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seen Apr 5 '13 at 6:59

Mar
26
awarded  Popular Question
Apr
5
accepted How is ElGamal not secure under chosen ciphertext attack, but semantically secure in some cases?
Apr
5
comment How is ElGamal not secure under chosen ciphertext attack, but semantically secure in some cases?
Oh- that helps clear up a lot of things I misinterpreted. Thanks!
Apr
5
revised How is ElGamal not secure under chosen ciphertext attack, but semantically secure in some cases?
edited body
Apr
5
asked How is ElGamal not secure under chosen ciphertext attack, but semantically secure in some cases?
Apr
5
comment Chosen ciphertext insecurity in an ElGamal variant
Is it the same result for (g^a(mod p))^k as it is for (g^a)^k(mod p)?
Apr
4
asked Chosen ciphertext insecurity in an ElGamal variant
Apr
4
accepted Attack on DSA with signatures made with k, k+1, k+2
Apr
4
comment Attack on DSA with signatures made with k, k+1, k+2
Just to be clear, if all operations are performed in Z_q, does that mean that if I have something like a - b(mod q), that necessarily means (a-b)(mod q), NOT subtract b(mod q) from a? For example, in the equation from step 3, and some of the other equations along the way
Apr
4
comment Attack on DSA with signatures made with k, k+1, k+2
Ok- that helps a lot. Another question: in 1.2, I can't understand why (mod q) is still in the equation. If I use the rule you've provided in the edit, I eliminate the entire term x*r2(mod q) and am left with only h2-(h1(r2/r1)) so I'm trying to understand why the (mod q) part of the term is still there rather than having the whole term eliminated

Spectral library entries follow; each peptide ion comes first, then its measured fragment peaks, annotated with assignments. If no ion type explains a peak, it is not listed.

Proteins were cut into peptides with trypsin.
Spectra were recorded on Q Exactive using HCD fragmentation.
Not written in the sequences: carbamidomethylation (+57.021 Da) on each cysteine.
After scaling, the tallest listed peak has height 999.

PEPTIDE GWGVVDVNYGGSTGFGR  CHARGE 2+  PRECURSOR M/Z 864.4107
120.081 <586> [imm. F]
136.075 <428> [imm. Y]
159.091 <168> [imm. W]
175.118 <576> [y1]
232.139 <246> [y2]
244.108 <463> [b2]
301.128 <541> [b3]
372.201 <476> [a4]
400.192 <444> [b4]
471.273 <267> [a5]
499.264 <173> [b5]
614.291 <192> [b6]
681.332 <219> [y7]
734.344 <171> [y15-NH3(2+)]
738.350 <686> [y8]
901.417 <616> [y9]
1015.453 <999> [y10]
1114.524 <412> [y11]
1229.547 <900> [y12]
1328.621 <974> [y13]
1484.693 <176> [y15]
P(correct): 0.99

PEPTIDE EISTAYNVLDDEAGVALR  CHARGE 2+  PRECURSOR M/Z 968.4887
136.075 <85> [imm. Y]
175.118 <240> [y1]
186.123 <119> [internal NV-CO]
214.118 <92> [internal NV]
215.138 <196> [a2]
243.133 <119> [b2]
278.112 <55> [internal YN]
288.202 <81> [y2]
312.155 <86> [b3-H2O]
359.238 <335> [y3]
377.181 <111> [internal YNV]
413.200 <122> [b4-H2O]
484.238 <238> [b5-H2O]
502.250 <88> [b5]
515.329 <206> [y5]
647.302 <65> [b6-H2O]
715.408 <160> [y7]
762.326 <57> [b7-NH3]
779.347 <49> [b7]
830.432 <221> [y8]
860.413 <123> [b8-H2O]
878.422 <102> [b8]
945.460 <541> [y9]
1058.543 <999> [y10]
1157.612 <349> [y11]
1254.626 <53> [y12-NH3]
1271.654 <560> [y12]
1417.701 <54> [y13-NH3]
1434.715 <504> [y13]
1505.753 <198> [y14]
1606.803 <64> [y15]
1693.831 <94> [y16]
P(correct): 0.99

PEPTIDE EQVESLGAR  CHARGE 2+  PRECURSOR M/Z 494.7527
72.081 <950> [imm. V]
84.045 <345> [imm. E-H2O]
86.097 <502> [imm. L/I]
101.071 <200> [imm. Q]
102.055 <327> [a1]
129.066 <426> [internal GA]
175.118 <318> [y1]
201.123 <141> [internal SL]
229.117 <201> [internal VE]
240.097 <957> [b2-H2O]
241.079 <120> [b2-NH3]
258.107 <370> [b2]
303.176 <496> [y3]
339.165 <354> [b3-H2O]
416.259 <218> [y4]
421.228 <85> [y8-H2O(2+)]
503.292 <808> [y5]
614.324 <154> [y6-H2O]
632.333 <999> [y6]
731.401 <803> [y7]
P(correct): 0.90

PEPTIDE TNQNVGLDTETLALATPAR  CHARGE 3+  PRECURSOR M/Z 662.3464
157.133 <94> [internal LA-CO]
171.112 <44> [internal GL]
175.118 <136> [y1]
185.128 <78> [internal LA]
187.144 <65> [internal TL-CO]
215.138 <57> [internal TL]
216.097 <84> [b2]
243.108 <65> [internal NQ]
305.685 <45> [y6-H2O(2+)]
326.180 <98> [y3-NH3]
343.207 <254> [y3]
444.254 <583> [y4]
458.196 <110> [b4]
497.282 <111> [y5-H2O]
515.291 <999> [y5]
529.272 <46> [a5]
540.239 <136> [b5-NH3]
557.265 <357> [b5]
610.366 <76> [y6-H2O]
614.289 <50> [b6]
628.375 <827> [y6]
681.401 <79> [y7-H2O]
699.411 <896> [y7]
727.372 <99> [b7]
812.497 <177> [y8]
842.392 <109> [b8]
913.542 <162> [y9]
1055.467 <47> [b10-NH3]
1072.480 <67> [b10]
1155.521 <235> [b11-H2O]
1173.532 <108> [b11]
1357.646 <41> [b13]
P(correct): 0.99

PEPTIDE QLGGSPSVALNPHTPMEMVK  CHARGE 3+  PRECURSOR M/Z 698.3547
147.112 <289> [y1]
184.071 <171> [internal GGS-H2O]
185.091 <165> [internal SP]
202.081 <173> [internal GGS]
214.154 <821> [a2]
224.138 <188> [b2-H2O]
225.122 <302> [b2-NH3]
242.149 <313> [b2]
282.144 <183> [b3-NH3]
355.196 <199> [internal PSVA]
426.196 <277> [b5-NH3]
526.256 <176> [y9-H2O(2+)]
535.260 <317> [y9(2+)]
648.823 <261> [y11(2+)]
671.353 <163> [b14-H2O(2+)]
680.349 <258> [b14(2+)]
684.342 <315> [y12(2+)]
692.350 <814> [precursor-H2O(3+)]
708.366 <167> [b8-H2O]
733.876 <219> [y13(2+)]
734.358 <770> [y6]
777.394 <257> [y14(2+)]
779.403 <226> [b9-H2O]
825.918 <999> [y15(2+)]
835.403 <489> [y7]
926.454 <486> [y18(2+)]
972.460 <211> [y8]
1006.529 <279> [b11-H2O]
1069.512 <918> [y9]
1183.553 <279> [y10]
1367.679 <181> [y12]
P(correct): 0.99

Apr
4
awarded  Custodian
Apr
4
reviewed Approve suggested edit on Attack on DSA with signatures made with k, k+1, k+2
Apr
4
comment Attack on DSA with signatures made with k, k+1, k+2
Thanks! There are a few lines I don't understand- might just be that I'm unfamiliar with some modular arithmetic. In step 1, #2, what is the operation being performed? Are we subtracting (1)*[r2/r1]? If so, I don't completely understand where the x gets eliminated. Also, in step 2, #1, it looks like you've rearranged (1) from step 1- is there some property of modulus that allows you to just "swap" the x and the h1/r1 like you did? Would you be able to include exactly what you're adding/subtracting to get each equation so I can follow the math?
Apr
4
accepted Solving congruences using PARI
Apr
4
asked Attack on DSA with signatures made with k, k+1, k+2
Mar
18
comment Solving congruences using PARI
That works- thanks! Both of your answers have been really helpful to me even though you don't use PARI/GP
Mar
18
comment Solving congruences using PARI
I've edited the comment to show how I've attempted to solve the example system of congruence you gave in my last question
Mar
18
awarded  Editor
Mar
18
revised Solving congruences using PARI
added 244 characters in body
Mar
17
awarded  Scholar